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- Sir Tim Berners-Lee’s Solid Protocol Returns Data to the User – InApps Technology 2022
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When physicist Sir Tim Berners-Lee was developing what we know today as the World Wide Web, he was looking to overcome collaboration hurdles: “Inefficiency through incompatibility and lack of interoperability.”
As he said during his keynote at this year’s virtual WeAreDevelopers World Congress, he looked at the internet as an opportunity for “global, distributed creativity” that is universal and “independent of languages or type of document, independent of culture, independent of disability or ability.”
There’s no doubt his HTML protocol has taken big steps toward all those things, by providing a common base upon which folks around the world can communicate and collaborate. But there’s still a long way to go. The internet has seen rise to massive data silos that have enabled tech giants to become de facto surveillance platforms that monopolize innovation. There’s massive friction between big tech and governments as we approach data privacy issues at an unimaginable scale. And society is still experiencing an ever-deepening digital divide, as those without easy Internet access continue to fall behind.
So how can we continue in this path toward interoperability and efficiency, but in a way that gives individuals back control over their own data, and brings more people on board? In his talk, Sir Berners-Lee presented his vision of the next stage of open source data processing and how you, yes you, can leverage it to make secure data transfers on your own terms.
Solid Protocol: Why You May Want to Become a Pod Person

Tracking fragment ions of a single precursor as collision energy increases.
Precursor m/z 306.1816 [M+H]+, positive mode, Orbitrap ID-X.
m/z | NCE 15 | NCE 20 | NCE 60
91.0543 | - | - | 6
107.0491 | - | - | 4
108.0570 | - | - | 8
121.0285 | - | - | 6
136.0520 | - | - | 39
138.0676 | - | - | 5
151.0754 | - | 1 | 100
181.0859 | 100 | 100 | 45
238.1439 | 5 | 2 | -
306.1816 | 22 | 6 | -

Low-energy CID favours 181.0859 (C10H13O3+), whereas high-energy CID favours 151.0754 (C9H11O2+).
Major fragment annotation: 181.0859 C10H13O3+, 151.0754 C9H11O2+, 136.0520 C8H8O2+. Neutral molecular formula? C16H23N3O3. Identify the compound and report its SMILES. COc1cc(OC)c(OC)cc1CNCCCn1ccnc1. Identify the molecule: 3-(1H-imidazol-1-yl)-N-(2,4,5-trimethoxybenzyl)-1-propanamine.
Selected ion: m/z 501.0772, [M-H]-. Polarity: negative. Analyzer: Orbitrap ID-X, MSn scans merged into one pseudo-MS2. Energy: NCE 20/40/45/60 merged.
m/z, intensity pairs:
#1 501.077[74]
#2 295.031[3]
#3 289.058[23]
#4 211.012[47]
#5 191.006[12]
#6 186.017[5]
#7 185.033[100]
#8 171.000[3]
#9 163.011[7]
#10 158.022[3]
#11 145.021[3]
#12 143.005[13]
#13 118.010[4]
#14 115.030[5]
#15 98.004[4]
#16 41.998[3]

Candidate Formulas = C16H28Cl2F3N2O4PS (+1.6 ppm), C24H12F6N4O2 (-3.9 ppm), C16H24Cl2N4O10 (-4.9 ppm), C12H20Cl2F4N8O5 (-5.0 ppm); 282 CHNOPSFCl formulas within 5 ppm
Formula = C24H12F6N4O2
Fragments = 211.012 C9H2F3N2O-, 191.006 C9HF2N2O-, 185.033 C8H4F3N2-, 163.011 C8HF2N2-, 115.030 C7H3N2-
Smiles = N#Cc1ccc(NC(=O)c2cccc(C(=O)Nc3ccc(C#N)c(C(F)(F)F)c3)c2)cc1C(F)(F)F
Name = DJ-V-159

With this in mind, he collaborated on the Solid open source protocol. Solid was published at the end of 2020, and shares in the web’s aims of “empowerment towards an equitable, informed and interconnected society.”
Solid provides document architecture to be interoperable in a “simple, consistent system” that breaks down data silos.
Right now the organizations that have to use your data are the same ones that are in charge of storing that data. It’s an expensive and risk-laden process — and often not even useful to the business. If you’re an online shoe store, you want an app to sell shoes, but do you actually need the GDPR-filled rigmarole of paying to store buyers’ shoe sizes and bank details?
Solid looks to separate the apps from the data. It’s based around your personal online datastore or pod. The Solid specification lets you store your data securely in a decentralized datastore, like a secure personal web server or personal cloud storage for your data. You can have one pod or you could have different pods for financial and medical data. Then you control which apps and individuals may have access to a specific bit of data within your pod, which you can revoke at any given time.
“Some say [Solid] is turning the world of data upside down. I say, isn’t it it more flipping it the right way up?” — Sir Tim Berners-Lee
Imagine if you could give the same complete medical history to every medical, insurance and pharmaceutical provider you interact with? It wouldn’t just ease frustration and communication, it could catch bad drug interactions or AI could be applied to track patterns for early disease detection.
Berners-Lee also envisions where you can decide to contribute your data to certain projects and research including machine learning training. Or maybe you want to share a pod of your musical preferences with similar fans to discover new music. It could be used to create a more complex financial profile that could help bank the unbanked. The ideas can be limitless, so long as they are grounded in the individual’s right to choose.
Currently, you can sign up to get a pod hosted in the U.S., the UK, or Germany, or you can self-host from anywhere. Once you have a pod, you can then access Solid apps, which range from social to administrative to fun like rating beers and movies. Or you can build your own.